25. Neal Damiano Reply

    Thank you all for the comments and positive feedback. He is one of my favorite directors that deserves praise……..so I had to create a list!!

  26. Greg Reply

    A Clockwork Orange is my favourite Kubrick too – stunning film that has lost none of its power. In fact, you can say that about almost every Kubrick film – Paths of Glory, for instance, still feels so relevant and does 2001, with its late-1960s special-effects, look aged next to today’s CGI…not really.

  27. Al Robinson Reply

    My favorite is The Shining.

  28. Castor Hoyle Reply

    A top 10 list for a director who only made 13 full-length movies? That’s a bit absurd, isn’t it?

    And this list reads not like someone who fully understands the mechanics of what makes a well-rounded film, but by a young testosterone-driven nerd who critiques movies by how much excitement, big guns and whacky scary stuff they contain.

    You have nothing positive to say about “Lolita” and even agree it’s “drawn-out”–and even pad your review by spending three-quarters of it with its synopsis–but then you list it as Kubrick’s 4th greatest movie–over “2001” and “Strangelove”?? I would personally like to bean you over your thick skull with a copy of Leonard Maltin’s “100 Greatest Films of All Time” paperback for that one.

    And stop with all the “…one of the most influential in film history…”, “,,,one of the greatest lines in cinema….”, “….probably the most entertaining scene in the history of the world…” bullshit. Tell us WHY these aspects of the film are good. Don’t waste your time convincing us how brilliant Kubrick is. Although I have to agree most of today’s moviegoers ARE idiots that have no idea what existed on the silver screen BSW (before Star Wars).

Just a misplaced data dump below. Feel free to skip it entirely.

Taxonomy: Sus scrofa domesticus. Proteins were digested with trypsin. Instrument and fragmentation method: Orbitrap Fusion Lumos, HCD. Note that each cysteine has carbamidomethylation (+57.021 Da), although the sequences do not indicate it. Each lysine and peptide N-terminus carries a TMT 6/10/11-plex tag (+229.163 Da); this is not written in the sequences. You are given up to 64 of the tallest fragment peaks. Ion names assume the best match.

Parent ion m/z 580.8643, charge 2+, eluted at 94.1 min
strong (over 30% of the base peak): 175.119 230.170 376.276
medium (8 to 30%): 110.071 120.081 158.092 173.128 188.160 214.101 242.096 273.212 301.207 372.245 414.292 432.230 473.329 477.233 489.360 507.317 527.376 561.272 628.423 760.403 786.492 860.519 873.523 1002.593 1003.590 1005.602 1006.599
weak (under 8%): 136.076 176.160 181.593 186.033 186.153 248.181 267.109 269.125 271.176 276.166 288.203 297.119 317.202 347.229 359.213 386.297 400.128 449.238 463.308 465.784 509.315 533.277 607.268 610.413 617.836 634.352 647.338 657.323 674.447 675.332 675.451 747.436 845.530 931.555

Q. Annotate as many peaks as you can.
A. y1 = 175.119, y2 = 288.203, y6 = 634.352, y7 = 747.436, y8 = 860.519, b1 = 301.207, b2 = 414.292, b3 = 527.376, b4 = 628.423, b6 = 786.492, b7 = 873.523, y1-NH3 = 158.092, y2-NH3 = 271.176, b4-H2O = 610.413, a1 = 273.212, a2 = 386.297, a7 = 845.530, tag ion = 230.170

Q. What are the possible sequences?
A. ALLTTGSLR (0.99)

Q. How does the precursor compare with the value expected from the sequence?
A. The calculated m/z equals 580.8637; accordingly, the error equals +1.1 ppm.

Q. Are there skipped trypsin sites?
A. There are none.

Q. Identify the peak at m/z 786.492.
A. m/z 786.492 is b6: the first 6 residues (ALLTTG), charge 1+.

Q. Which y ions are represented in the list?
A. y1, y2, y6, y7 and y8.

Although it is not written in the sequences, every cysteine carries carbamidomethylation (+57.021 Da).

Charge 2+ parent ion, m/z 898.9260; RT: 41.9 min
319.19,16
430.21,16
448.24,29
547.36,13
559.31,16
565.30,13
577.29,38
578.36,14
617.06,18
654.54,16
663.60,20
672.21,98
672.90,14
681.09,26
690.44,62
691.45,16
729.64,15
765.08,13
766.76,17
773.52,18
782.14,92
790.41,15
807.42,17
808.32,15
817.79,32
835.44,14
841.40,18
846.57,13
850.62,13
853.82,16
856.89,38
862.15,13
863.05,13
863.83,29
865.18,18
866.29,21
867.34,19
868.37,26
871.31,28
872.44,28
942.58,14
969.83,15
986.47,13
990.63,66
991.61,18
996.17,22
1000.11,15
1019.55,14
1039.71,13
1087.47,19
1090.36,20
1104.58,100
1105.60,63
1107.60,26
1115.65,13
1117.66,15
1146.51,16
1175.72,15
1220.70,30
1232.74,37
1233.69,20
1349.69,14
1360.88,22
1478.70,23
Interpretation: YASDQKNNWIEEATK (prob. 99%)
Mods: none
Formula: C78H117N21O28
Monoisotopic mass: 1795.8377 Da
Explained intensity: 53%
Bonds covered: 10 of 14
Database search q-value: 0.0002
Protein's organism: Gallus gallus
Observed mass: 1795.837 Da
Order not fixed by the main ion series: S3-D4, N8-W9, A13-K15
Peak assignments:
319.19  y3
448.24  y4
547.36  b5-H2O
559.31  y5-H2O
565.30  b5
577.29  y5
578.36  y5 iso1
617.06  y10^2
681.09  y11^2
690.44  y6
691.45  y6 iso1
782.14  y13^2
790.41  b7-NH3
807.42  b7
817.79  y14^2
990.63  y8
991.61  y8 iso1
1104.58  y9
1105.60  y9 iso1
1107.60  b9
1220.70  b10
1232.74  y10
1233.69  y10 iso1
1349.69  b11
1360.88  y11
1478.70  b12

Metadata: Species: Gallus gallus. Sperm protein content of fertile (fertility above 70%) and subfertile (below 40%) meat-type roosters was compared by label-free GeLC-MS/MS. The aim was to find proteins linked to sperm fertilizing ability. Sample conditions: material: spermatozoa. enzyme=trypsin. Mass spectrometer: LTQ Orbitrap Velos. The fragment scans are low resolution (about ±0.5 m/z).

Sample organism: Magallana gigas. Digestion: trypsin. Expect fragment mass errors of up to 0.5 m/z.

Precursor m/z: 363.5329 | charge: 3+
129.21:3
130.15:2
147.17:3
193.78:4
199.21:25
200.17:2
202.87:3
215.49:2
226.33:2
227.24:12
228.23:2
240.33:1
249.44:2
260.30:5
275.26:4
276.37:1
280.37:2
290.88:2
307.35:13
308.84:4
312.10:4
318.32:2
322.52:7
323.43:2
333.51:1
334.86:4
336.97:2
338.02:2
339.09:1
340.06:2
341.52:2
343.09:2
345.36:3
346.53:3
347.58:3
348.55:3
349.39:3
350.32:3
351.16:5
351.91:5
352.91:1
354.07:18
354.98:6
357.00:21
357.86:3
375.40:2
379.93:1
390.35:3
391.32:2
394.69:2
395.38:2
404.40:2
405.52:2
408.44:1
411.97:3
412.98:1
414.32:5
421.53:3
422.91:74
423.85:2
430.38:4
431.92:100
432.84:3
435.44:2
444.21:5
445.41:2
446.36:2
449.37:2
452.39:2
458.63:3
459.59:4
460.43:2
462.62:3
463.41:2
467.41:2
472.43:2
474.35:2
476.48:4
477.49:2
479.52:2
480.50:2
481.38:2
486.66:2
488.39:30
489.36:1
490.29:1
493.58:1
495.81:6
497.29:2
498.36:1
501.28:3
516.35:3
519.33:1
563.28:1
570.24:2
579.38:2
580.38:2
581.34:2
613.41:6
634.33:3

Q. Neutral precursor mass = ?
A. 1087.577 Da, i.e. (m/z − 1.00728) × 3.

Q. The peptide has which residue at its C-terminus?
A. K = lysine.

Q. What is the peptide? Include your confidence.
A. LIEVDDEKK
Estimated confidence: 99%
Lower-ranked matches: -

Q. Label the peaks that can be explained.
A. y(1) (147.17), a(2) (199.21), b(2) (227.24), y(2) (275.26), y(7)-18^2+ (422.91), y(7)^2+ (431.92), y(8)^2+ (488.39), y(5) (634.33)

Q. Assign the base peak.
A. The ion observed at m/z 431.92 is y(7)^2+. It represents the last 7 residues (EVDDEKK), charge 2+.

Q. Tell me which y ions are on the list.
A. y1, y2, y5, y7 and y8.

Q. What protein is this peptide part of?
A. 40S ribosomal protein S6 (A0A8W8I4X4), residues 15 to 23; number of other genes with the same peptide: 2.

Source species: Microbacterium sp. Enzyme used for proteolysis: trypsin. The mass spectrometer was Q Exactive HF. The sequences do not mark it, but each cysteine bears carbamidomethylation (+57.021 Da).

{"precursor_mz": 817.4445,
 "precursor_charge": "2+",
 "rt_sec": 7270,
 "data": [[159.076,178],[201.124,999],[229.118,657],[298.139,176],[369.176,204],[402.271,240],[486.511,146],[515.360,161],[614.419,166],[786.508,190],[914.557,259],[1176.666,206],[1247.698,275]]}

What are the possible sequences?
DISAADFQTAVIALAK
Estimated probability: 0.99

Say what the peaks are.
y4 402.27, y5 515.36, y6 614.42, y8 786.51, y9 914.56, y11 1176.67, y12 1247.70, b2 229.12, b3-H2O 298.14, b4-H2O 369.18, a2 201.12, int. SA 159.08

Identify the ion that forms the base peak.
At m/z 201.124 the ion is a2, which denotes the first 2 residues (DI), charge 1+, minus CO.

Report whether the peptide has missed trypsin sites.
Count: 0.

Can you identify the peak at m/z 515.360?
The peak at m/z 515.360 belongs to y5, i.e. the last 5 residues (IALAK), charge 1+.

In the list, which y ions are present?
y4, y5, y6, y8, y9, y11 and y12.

Your core readers appear to be a bunch of 20-something gameboys that play “The Shining” and “Full Metal Jacket” over and over again waiting to recite all the cool things the cartoony-crazy characters say, so I have to at least give you props for trying to hip these doofuses about Kubrick’s work outside of “Here’s Johnny” and “Full Metal Jacket”.

    Neal, your homework for the rest of your life is this: watch every single movie made before 1975. That’s right–ALL of them. Since all of today’s great movies are directly inspired by movies made before you were born, ya might as well study the actual source. And don’t stop at 1969. Just keep going all the way back to the 30s…and 20s. Trust me when I tell you there were movies from that era that are just as moving as “The Hunger Games”. LOL! The fact that you can stomach a black & white Kubrick movie means you’re capable of absorbing the rest of the great stuff the world has committed to film over the last 100 years.

    Now go run and find your place in line for “Star Wars”. I’m assuming that’s all you’ve been thinking about today.

    • Rory Reply

      What a shame Castor fails to understand that people can enjoy movies in different ways to himself. It’s even more saddening to see a self-styled film buff damning the efforts of a fellow enthusiast because their appreciation of cinema – their love of cinema – is interpreted differently. Furthermore, I’m struggling to grasp how such an intelligent person forgets that a “top 10” is ordered in a chronological fashion based on personal appreciation – favouritism. The fact Kubrick’s body of work provides such a small sample size is wholly irrelevant.

      • Callum Reply